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Jerome Powell went ID-4 on Thursday, telling the world that the Federal Reserve is prepared to do whatever it takes to help the US recover. In fact, J-Poww was so jacked up, he announced an additional $2.3T will be made available to US economic recovery efforts. Ok, maybe he thought about it a little bit before the announcement.
The new funding will help states, cities and mid-sized companies who are on the struggle bus thanks to coronavirus, as well as companies whose bonds have recently, or will soon be downgraded. Looking at you Ford! Basically, it looks to provide funds to a large group of revenue-generating entities that were short-changed the CARES act.
Let’s break it down
In total, the Fed is either expanding or initiating nine programs that will distribute loans to large and medium-sized corporations, in addition to supporting banks who lend to small businesses covered in the CARES act. It’s probably not a good sign that the total “additional” funds are more than the “original” but alas, here we are.
$600B is being set aside for “mid-sized” businesses with less than 10k employees and under $2.5B in revenue. These loans will be at least $1M, and up to $25M. Additionally, another program will make $500B available to states and cities in the form of loans.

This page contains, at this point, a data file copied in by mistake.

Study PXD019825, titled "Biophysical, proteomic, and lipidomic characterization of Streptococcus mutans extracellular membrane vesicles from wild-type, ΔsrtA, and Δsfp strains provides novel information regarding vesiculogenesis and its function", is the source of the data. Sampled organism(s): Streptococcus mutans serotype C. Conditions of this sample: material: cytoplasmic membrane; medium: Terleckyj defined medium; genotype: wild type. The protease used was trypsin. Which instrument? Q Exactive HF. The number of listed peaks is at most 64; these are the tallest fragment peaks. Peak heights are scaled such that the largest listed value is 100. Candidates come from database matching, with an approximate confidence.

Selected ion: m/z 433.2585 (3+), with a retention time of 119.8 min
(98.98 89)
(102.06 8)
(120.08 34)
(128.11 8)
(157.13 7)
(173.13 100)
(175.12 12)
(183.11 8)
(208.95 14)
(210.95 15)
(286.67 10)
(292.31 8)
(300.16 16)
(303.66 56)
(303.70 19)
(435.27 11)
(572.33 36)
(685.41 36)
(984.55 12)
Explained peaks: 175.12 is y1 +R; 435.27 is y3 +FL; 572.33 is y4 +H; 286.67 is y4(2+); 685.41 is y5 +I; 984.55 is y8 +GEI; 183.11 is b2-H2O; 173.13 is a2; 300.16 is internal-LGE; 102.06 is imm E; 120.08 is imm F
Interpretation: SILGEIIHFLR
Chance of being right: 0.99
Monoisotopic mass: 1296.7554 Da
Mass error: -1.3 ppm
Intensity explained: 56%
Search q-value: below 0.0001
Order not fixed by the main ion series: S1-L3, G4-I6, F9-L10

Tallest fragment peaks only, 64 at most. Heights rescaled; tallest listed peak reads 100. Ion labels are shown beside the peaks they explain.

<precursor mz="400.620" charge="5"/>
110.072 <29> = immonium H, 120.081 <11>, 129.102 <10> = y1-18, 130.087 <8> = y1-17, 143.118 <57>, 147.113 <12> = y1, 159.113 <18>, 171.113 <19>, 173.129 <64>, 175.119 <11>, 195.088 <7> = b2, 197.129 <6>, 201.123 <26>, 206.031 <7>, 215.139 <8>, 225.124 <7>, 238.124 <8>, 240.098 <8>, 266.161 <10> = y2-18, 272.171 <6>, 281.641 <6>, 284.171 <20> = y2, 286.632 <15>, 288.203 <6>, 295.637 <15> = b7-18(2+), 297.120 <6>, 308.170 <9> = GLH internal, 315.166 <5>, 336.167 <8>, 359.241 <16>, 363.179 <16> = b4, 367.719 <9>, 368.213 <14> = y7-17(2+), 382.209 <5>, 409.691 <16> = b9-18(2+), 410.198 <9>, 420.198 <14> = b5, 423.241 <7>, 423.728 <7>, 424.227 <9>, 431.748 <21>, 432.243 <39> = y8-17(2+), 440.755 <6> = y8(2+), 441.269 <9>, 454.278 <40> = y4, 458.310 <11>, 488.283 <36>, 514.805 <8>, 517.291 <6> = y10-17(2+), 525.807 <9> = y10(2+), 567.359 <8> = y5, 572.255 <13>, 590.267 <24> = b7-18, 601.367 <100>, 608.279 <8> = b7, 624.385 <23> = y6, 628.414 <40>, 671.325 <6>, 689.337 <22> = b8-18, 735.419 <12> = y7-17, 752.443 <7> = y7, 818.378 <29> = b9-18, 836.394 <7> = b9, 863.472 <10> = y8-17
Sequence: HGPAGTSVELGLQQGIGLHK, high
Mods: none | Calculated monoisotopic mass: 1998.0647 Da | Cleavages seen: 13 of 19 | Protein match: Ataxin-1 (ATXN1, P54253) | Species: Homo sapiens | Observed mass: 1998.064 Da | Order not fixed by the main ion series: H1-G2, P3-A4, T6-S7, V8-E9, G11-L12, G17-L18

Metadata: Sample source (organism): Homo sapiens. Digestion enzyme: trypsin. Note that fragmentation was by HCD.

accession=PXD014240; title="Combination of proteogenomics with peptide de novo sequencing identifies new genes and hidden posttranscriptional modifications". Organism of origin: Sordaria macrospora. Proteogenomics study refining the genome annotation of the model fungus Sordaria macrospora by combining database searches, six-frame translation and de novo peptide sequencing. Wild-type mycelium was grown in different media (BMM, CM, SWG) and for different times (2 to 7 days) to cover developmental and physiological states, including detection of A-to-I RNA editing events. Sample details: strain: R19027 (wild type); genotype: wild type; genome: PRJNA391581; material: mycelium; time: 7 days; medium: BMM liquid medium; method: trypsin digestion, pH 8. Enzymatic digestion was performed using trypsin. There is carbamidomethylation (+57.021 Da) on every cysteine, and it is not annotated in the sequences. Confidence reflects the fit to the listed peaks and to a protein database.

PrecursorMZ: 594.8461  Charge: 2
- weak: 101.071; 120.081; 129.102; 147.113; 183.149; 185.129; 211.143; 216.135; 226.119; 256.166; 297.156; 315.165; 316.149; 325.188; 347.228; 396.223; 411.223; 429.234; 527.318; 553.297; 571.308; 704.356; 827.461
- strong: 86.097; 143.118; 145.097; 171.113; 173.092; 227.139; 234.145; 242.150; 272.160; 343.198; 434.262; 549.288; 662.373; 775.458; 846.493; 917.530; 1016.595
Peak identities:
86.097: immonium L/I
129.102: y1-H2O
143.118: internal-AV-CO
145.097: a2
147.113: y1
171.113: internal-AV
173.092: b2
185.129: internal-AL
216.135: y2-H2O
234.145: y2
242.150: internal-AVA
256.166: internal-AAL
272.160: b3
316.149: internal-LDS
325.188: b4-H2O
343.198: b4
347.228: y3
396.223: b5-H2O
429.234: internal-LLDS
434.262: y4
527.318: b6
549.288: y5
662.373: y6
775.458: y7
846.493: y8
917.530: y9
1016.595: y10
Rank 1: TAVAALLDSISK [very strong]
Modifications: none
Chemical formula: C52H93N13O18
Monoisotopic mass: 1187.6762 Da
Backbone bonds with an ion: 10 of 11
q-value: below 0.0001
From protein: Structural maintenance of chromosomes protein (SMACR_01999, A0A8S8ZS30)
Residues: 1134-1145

Jerome made it very clear that the funds from the Fed were loans, not grants, and being given out to companies who are solvent, and are expected to be paid back.
Arguably the most noteworthy initiative of the wide-ranging stimulus announcement, is that the Fed will begin buying junk-rated bonds, along with ETFs that focus on high yield debt. Before Thursday Jerry Interest Rates had vowed to stick to investment-grade corporate debt. But desperate times call for desperate measures, so Jerry and the Fed will make exceptions for so-called "fallen angels" (companies whose debt got downgraded recently because of the current situation).
The Fed’s balance sheet has grown to $6T, up from $4.2T in February. But the checkbook isn’t going away as Congress and the Treasury are backing a portion of any funds it might lose during this lending period. Not bad references to have.
The bottom line...
This is the first time the Fed has gone to this extent to help businesses themselves. Even in 2008, the Federal Bank let the White House and Congress determine what companies would get funding. So what’s different now? Credit.
The Fed is looking to act as either the direct lender or support lenders so that they can continue extending credit to those who need it. If credible businesses need loans, or banks need to support their balance sheet, the funds will be available.
This is a sign that the Fed plans to do anything (and we do mean anything) necessary to keep the economy from completely coming off the rails. Andy King would be proud.
Fed Expands Corporate-Debt Backstops, Unveils New Programs to Aid States, Cities and Small Businesses [WSJ]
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